The blue fishing vessel, its deck heaving with people, tipped over after the migrants rushed to one side on spotting a rescue ship - an all too frequent mistake which has led to many disasters in the Mediterranean.
The migrants, many of them men, some already wearing orange lifejackets as a precaution, were captured in rare photographs as they clung to the boat's rails or each other, or dropped like stones into the sea.
Some are seen hanging on to the starboard edge by their fingertips as the trawler rolls, while others try to balance on the rim.
Pictures taken seconds later show the churning waters around the boat peppered with people trying to get away from the vessel which, now overturned, begins to sink, with four people still perched on its upturned hull.
The navy said its Bettica patrol boat had spotted "a boat in precarious conditions off the coast of Libya with numerous migrants aboard" but the trawler overturned shortly afterwards "due to overcrowding".
The Bettica threw life-rafts and jackets to those in the water, while another navy ship in the area sent a helicopter and rescue boats.
Sounding the alarm
Survivors can be seen in the photographs wearing life-rings, some swimming towards the Bettica as the helicopter whirrs overhead. The navy said 562 people had been pulled to safety.
The operation wound up late on Wednesday without finding any further survivors or victims.
The migrants had sounded the alarm by calling for help using a satellite phone some 18 nautical miles off Libya.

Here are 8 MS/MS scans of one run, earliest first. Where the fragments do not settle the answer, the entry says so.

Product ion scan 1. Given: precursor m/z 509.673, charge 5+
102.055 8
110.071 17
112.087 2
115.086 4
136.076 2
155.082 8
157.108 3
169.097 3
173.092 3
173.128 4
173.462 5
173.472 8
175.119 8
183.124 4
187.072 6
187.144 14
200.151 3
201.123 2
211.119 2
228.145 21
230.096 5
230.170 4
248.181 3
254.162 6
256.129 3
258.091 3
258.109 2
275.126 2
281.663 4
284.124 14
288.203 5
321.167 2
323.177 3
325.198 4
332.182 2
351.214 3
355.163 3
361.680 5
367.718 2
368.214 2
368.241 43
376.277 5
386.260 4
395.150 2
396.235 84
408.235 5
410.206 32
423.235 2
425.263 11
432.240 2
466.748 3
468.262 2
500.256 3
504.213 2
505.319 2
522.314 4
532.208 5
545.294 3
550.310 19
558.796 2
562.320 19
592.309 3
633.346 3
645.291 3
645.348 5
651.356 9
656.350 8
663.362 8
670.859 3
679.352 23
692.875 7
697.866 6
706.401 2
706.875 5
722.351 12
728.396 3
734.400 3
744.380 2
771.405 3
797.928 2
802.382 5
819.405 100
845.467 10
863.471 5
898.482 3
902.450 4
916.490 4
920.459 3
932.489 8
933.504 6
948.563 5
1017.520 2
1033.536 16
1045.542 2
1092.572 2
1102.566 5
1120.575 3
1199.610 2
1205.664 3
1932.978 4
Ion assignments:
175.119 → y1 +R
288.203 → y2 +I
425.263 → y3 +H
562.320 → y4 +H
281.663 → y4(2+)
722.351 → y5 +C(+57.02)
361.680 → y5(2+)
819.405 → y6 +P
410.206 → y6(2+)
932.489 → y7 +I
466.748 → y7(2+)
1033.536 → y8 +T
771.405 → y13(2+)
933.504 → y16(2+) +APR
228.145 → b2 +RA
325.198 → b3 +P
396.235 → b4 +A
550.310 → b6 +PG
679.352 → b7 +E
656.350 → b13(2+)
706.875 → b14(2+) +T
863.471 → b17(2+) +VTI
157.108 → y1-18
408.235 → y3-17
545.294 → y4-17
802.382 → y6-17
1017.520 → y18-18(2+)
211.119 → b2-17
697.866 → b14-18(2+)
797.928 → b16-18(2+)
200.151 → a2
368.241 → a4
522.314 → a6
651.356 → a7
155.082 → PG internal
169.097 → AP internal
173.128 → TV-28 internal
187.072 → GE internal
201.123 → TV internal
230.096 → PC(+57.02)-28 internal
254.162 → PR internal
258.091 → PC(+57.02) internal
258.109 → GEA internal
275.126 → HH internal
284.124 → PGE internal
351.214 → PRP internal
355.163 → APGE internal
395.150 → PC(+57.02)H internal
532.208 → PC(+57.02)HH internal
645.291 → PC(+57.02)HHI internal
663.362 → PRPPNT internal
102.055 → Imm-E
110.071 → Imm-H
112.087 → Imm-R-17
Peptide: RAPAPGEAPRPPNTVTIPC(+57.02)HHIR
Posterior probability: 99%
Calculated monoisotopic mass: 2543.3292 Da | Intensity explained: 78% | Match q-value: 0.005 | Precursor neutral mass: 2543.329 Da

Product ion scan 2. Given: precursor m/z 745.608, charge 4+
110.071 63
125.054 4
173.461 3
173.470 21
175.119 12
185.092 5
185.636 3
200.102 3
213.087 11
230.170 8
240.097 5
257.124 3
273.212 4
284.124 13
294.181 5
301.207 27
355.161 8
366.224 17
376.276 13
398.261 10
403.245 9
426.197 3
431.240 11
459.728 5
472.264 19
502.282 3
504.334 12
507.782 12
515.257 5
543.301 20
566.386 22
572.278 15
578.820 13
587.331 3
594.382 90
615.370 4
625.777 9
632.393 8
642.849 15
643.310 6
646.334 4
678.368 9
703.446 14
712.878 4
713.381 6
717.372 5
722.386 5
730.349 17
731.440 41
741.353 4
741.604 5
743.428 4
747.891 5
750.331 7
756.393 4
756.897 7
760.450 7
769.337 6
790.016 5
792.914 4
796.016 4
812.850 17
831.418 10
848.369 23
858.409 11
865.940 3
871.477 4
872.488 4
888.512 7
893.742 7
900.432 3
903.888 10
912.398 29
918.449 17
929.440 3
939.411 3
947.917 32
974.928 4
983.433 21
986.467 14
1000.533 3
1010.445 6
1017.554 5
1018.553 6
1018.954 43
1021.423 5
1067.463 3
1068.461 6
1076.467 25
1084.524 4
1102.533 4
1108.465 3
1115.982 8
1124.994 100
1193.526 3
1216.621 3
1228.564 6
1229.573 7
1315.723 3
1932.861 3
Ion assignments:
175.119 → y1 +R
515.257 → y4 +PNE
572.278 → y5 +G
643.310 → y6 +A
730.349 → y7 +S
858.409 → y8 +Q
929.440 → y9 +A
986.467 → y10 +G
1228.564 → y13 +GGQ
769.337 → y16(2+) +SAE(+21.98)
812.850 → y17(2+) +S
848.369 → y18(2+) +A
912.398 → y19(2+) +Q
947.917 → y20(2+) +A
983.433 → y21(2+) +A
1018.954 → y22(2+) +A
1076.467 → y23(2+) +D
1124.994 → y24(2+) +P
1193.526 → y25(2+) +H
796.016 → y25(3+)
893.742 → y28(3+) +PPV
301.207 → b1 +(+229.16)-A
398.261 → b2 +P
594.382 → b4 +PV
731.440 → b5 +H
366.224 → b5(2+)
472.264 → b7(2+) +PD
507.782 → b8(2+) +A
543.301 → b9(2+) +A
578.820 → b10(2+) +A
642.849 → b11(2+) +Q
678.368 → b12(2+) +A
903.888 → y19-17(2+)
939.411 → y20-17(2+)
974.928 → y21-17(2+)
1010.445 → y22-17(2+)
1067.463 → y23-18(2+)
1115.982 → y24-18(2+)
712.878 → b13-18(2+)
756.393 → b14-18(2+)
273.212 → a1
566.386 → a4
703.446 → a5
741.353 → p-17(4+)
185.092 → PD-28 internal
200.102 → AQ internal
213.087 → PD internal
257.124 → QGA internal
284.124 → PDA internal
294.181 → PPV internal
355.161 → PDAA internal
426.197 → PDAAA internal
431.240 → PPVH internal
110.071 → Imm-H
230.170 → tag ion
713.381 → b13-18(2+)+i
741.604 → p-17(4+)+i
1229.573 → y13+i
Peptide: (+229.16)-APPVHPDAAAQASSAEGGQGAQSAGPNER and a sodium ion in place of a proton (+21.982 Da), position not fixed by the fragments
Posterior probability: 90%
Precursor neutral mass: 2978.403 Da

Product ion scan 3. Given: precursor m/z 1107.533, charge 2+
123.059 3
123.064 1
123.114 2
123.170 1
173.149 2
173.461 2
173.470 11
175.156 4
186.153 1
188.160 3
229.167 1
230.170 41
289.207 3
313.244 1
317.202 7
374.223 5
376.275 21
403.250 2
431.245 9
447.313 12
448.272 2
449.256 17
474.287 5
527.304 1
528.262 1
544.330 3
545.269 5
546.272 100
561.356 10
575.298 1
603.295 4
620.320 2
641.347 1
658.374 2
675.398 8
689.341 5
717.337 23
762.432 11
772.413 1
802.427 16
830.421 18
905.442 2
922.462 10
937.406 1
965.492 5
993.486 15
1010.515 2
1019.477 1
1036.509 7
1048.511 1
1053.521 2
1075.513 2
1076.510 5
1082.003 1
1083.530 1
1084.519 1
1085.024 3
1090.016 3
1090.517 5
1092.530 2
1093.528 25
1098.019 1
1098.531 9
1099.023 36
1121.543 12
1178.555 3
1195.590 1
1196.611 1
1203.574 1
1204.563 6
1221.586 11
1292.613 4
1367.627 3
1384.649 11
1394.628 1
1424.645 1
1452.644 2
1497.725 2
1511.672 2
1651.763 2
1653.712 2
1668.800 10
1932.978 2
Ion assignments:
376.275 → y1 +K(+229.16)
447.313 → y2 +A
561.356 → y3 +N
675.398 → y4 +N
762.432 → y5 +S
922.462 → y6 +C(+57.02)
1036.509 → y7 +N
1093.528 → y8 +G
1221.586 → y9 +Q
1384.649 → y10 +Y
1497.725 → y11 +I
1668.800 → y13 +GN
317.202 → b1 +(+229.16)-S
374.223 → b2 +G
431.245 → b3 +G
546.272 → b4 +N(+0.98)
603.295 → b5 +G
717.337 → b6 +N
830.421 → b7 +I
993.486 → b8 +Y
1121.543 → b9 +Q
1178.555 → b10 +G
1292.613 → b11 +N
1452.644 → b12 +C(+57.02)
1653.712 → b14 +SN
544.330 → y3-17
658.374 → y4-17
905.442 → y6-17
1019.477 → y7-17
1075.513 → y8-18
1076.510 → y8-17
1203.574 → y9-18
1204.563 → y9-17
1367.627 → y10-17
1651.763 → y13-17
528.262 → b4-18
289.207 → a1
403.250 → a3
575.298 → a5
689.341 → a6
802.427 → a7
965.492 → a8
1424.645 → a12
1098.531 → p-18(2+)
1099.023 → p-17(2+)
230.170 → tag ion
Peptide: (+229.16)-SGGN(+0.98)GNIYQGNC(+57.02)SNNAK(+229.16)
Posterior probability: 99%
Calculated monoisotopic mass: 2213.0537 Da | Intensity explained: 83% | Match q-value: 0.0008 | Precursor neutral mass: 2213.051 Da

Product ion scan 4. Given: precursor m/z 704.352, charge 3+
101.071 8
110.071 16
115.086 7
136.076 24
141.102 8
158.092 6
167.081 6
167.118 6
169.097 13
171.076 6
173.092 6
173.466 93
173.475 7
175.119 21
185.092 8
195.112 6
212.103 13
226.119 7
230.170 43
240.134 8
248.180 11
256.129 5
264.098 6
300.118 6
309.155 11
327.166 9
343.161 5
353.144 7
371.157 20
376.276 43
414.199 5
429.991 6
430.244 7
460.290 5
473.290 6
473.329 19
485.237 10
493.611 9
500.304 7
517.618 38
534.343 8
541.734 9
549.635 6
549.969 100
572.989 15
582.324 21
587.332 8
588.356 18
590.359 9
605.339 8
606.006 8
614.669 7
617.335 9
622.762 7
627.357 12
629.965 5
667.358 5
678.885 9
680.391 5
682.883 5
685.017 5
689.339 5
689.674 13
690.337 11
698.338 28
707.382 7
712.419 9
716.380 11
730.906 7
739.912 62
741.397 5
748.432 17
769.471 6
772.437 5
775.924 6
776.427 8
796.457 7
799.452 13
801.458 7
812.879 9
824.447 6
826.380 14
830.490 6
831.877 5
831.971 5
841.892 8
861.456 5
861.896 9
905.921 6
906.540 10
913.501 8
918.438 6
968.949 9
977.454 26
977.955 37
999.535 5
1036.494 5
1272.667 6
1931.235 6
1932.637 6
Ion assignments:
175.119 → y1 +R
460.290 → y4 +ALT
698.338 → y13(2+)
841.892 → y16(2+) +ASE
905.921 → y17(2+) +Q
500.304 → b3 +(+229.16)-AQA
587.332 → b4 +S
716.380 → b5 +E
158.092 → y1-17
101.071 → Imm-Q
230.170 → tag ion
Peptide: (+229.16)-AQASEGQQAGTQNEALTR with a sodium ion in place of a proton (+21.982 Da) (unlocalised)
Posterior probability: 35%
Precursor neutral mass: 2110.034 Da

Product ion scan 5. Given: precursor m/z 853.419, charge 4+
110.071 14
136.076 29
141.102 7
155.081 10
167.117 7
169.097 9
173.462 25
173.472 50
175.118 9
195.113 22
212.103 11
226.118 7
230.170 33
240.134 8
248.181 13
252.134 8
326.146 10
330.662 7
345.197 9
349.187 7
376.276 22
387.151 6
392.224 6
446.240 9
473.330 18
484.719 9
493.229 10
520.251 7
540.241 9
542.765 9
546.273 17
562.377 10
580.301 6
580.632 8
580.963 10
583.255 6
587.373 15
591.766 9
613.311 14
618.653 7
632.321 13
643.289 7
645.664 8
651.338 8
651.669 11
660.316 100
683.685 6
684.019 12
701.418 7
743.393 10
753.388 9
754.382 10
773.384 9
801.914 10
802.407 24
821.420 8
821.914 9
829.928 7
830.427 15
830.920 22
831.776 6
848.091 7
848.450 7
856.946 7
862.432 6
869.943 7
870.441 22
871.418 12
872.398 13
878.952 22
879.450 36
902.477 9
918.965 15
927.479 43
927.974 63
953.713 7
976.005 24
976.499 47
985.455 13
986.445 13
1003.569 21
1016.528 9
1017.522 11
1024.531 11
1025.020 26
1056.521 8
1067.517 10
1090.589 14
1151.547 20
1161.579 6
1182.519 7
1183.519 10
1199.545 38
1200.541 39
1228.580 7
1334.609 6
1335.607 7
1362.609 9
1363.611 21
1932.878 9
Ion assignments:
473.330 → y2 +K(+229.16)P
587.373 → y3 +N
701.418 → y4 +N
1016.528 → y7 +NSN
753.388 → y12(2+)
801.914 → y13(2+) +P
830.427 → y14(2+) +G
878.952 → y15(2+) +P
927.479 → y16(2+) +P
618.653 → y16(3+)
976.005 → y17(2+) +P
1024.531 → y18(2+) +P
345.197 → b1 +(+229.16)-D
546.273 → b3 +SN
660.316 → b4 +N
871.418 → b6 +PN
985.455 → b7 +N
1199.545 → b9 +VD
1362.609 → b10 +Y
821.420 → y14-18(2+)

The Bettica went on to pluck another 108 migrants from their dilapidated vessel in a second rescue operation on Wednesday.
It is not the first time a boat making the perilous journey across the Mediterranean has overturned because of sudden movement onboard when help is in sight.
In August last year, a Palestinian survivor of just such a shipwreck described the moment the boat rolled as "like being flung from a catapult. I could only see heads, all around, amid the waves, everyone pushing down on everyone else to try and stay afloat".
According to the International Organization for Migration, over 1,370 migrants have lost their lives so far this year as they attempt the perilous crossing to Europe.
The latest arrivals bring the number of people rescued and transferred to Italy since the start of the year to nearly 40,000 following the rescue of more than 6,000 since Monday, according to figures collated by the UN's refugee agency (UNHCR) and the coastguard.
The overwhelming majority of those arriving in Italy so far this year have been from sub-Saharan Africa.
Italian media reports warned the number of minors arriving was on the rise.
A nine-month old baby girl whose mother died during a crossing this week was being looked after by cultural mediators in the reception centre on Lampedusa island, La Repubblica said.
The UNHCR, aid organizations and the Italian government say there is no sign yet of Middle Eastern refugees switching to the Libyan route to Europe following moves to restrict access from Turkey via the Greek islands.